With the
Launcher Applet
one first selects in the **Launch Vehicle** page

the vehicle among a number of **known vehicles** (the
launchers in parentheses have not yet their final
data), the **launch site**, the **azimut**
(0 degrees is North, 90 degrees is due East, ...),
the **mass of the payload**,
the **number of stages** (one can change a known
vehicle by adding another stage, up to a total of 5).
One can add or remove
any booster stages. The technical data of any stage
- which will be shown as red in the picture - can be
inspected and altered: the **diametre**
(which is required to compute the air resistance),
the **empty mass**, the
**type of propellant** (or the **specific impulse**,
if you've selected "Others"), the **mass of the fuel**,
and the **total thrust** of the stage.

After entering a number in one of the textfields, hit the
**return** key to make it valid. There will be the
message **O.K.** at the bottom of your browser's frame.

Finally, one may select the **model for the atmosphere**.

Then, one goes to the next page, to control the
** Thrust Vector **

This shows, as a function of the time (in percent of the total powered flight) the angle of the thrust vector against the local vertical. The vertical green lines mark mark the burn intervals of the stages, the yellow one is the engine cut-off of the boosters.

Enter your flight profile by clicking with the mouse at suitable positions: At the beginning, the vehicle normally looks up vertically (angle = 0 degrees), thereafter you increas the angle until at cut-off time of the last stage you are flying nearly horizontally (angle = 90 degrees), if you try to launch into Earth orbit. For a high-altitude flight, you keep the angle close to zero all the time.

The proper thrust vector control is very important for every mission, and it needs to be changed if one changes the payload mass, the vehicle configuration, or the desired orbit. In this applet, we do this by specifying the angle of the thrust vector against the vertical. This is quite a simplification, as in real life the vector is changed either by moving the gimballed engines or by changing the vehicle's attitude by additional small thrusters.

If you click the **Thrust Vector** button again,
the interpolating curve is shown which connects
the entered points. You can grab a point and move it
about. Also, you can freely add more points.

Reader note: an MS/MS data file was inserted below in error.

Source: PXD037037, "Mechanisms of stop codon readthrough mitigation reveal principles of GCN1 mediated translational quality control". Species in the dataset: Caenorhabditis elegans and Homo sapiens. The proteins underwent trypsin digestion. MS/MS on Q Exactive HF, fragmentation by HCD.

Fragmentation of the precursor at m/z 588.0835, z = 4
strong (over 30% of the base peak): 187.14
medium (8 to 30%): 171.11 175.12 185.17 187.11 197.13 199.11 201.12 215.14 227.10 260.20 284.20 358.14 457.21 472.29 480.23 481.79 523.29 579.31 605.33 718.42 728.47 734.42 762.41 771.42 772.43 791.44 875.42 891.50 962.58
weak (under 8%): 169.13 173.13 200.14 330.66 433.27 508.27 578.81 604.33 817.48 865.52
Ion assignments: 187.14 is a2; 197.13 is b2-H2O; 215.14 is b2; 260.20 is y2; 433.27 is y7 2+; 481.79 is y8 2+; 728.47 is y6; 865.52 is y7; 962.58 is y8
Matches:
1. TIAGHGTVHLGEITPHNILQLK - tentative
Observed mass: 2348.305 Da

Once you see this red curve, the **Launch it**
button is enabled, and you may launch the vehicle.

You have to wait a few seconds for the calculation to be done. After this, you will see a blue curve which is the actual orientation of the vehicle's longitudinal axis, measured against the local vertical. When and if this curve runs very close to the red curve, it means that one converts propulsion into kinetic energy very efficiently. This property had already been found out by Herrmann Oberth in the 1920s. To minimize the distances between red and blue curves serves as an indicator to find a good thrust vector control curve.

When you start completely afresh, it is a good strategy to first choose a control curve which is a straight line connecting the lower left with the upper right corner. By trial launchings you try to adjust your thrust vector curve so that it comes as close to the blue curve ..... Fortunately, launches with our applet cost next to nothing, are silent, and do not cause any pollution.

Now, I recommend to look at **The Orbit** page

which gives an overview of the trajectory during
powered flight (in red) and thereafter (blue),
possibly an orbit around the Earth (light turquois).
The view can be **Zoomed In** and **Out**,
and shifted **Up**, **Down**, **Left**,
and **Right**. In the upper left hand corner,
the scale is indicated. For small scales, black
points mark the grid in range and height.

Below, there is a table showing the inclination of the orbit against the Earth equator, the perigee and apogee (in km or Earth radii), and the orbital period (in minutes or hours), if the payload reached orbit.

More details about the powered flight can be seen on
on the page **The Ascent** which permits to plot
any two of these quantities top be plotted against
each other:
**Time**, horizontal **Distance**,
**Altitude**, **Speed**,
**Dynamic Pressure** (when you get more than
170 kN/sq.m, we assume that the vehicle will break up),
**Acceleration**,
**Mass** (fraction of total mass), and
**Angle** of vehicle against local vertical.

For example, this is the flight profile

this is the acceleration as a function of time

and this the dynamic pressure as a function of time

and here is acceleration as a function of speed, if you ever want to know this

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